‘It is like a place preserved by the power of the Elves’ said Aragorn, looking down in wonder. He moved to look back and accidentally poked a passenger with Anduril. She squeaked. Aragorn looked over his shoulder.
‘I am sorry, my lady’ he said.
‘She is not a lady’ I said.
‘I beg your pardon!’ said her husband. I sank low in the seat. Aragorn smirked.
‘Forgive her’ he said graciously. ‘She is from Dublin….’

We were ferried to the car park at the foot of the heights of Dún Aonghus. All up the narrow country road waited jaunting cars with jarvies, local men straight out of Synge’s Riders to The Sea, weatherbeaten, battered caps on the side of their heads, pipes clamped in jaws….before I could stop him Aragorn had gone over to one and said;
‘Excuse me, could I have some of your pipeweed…..?’

The jarvie started and swore in Irish. The horse started too and bolted off up the track, the jaunting car bouncing along behind. Aragorn shrugged and came back.
‘Strange people…’

We walked the long path up to the fortress. All around the dún was a field of sharp limestone stakes, to repel attackers. Aragorn examined them with approval.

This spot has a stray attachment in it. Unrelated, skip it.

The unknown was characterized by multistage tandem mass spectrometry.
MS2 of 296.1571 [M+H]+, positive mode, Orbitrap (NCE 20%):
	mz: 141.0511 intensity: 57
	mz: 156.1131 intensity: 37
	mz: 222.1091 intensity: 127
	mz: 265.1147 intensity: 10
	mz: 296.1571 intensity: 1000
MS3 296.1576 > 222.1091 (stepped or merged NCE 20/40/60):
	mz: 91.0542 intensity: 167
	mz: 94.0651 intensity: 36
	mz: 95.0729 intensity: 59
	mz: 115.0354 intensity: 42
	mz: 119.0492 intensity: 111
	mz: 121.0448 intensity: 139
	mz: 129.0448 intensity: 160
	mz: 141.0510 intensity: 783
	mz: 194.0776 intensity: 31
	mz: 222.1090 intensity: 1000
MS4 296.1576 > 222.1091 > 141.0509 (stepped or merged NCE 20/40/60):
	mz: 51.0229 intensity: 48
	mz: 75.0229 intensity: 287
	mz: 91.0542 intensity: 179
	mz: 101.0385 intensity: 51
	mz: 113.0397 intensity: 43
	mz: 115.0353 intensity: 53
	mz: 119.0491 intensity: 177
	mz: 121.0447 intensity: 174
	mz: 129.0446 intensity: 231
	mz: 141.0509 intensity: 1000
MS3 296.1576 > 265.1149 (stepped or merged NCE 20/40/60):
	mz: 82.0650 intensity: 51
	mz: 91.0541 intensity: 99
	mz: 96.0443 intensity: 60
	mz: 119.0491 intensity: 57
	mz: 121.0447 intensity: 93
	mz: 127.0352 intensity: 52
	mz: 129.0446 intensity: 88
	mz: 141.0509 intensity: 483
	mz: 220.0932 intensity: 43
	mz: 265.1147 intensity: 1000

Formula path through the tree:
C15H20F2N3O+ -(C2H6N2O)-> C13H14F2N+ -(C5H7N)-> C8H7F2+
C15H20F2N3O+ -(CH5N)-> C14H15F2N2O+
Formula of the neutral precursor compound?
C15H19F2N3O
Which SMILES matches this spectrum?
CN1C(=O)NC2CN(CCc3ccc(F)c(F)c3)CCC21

‘Even a thousand orcs could not get through this…....these were a mighty race of warriors....’

We entered the first then the second circle of the great fortress. Aragorn seemed to have forgotten me, and strode away to the brink of the sheer cliff, and looked out over the Western sea. There is a great limestone platform, used they believe for ceremonial purposes. Aragorn leaped up onto this and walked to the edge. He looked very tall, and Anduril’s hilt caught the hazy sunshine. He glanced down at me and said;

‘This was where they looked out over the unknown. Whoever departed from here never came back, so here they said their farewells. They wore gold, on their arms and around their necks and on their heads….’ He touched his wrists and his chest and his long dark hair ‘…and they appeared to the people more like sun gods than kings….’

‘Is he the guide, dear?’ an elderly lady tourist asked me. Quite a crowd had gathered to listen to Aragorn.
'He is very good!'
‘He must be the resident archaeologist’ said a man with a camcorder trained on Aragorn.
‘Neither, I think….’ I said.

‘But kings they were, Kings like me…’ said Aragorn softly ‘Kings out of the West….’

A splash of rain hit the window beside my head. I woke up with a start. Ballinasloe. We were still stuck in Ballinasloe. The signals had broken down…how long had I been asleep? I looked up and down the carriage. It was crowded, but there was no sign of Aragorn. I felt silly looking for him. I sat up; my neck hurt. Just then the train jolted forward. An elderly lady on the other side of the aisle smiled at me. I recognised her from Dun Aonghus. She leaned over and said;

‘Whatever happened to your friend, my dear….?’